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Man wheelchairs across America. Twitter shrugs

Meh to Twitter for almost entirely ignoring the quietly amazing Ryan Chalmers, who now is in the home stretch of a 71-day journey across America in a wheelchair.

For nearly two months now, the paralympian Chalmers, who was born with spina bifida, has been rolling from triumph to triumph, "inspiring thousands" in Kansas City, pushing past his alma mater in Champaign, Ill., even taking a lap at the Indianapolis Motor Speedway.

But as of this afternoon, as Chalmers puffed through the mountains of Appalachia, the 24-year-old athlete's @PushUSA Twitter account showed a meagre 357 followers -- 100,000 times smaller than the Justin Bieber nation, now at 40 million and counting.

Maybe things will pick up for Chalmers, whose Los Angeles-to-New York roll arrives Thursday afternoon in Washington DC. His goal is to reach the finish line in Central Park in New York City on June 15.

Chalmers took on the challenge to prove a point -- "that disability sports are no different than able-bodied sports. We put our hearts and souls into everything we do."

But he's also raising funds for Stay-Focused, a New York-based program for disabled teens that Chalmers credits with changing his life. The program sponsors diving lessons, which in turn provides an "unprecedented sense of freedom and independence" for teens confronting doubt and self-esteem issues.

"You have kids who come through the program who are really shy they've never left their parents' side or they don't feel comfortable," Chalmers told reporter Vincent Bonsignore at the start of his journey.

"But the first time they jump in the water you just see their joy and the water going into their masks and the big smile on their faces. It's one of those things that instantly changes people's lives."

What Twitter hasn't noticed, however, some U.S. bloggers have. Here's a thoughtful post by Ryan Hilligoss, who spoke to Chalmers about the challenges of wind, rain, heat and 22-degree inclines. And here's a glimpse of what a cross-country journey does to a wheelchair-driver's hands.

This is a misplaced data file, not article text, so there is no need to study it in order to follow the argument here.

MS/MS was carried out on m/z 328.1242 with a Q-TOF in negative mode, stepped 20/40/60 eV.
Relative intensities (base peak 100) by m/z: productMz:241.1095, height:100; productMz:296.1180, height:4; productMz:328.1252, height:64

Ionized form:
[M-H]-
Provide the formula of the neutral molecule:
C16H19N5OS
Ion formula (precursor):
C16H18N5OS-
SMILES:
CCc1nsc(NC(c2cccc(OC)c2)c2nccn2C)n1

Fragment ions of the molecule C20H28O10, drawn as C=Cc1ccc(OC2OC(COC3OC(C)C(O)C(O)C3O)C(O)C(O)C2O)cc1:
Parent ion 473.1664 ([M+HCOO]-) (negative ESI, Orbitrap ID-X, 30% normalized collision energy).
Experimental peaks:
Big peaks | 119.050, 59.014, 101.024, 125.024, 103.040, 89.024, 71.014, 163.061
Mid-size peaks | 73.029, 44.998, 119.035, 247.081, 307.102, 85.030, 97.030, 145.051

Mitch Potter is the Star's Washington Bureau Chief, his third foreign posting after previous assignments to London and Jerusalem. Potter led the Toronto Star’s coverage of the wars in Iraq and Afghanistan, where he won a 2006 National Newspaper Award for his reportage. His dispatches include datelines from 33 countries since 2000. Follow him on Twitter: @MPwrites 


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I don't think he has few twitter followers because people don't care about what he's done. I think he has very few twitter followers because his twitter account is a poor PR/marketing twitter account, and instead of giving his own impressions and insights (I'd love to know what were his thoughts and impressions along the road), he relies more on his PR team to post how awesome is his hard work, asks people for support every single tweet. I don't feel like subscribing, even though I love this kind of challenge. Boo.

That's an incredible feat, but Rick Hanson wheeled around the world. I doubt that that's the reason for the Twitterverse to be relatively silent here. However, it seems that too many people don't want to be reminded that our bodies are relatively frail, and so they continue to ignore anything and everything to do with disabilities and those who are disabled.

Since when is everything measured by Twitter? It may be popular, but the majority of people on the planet don't use it.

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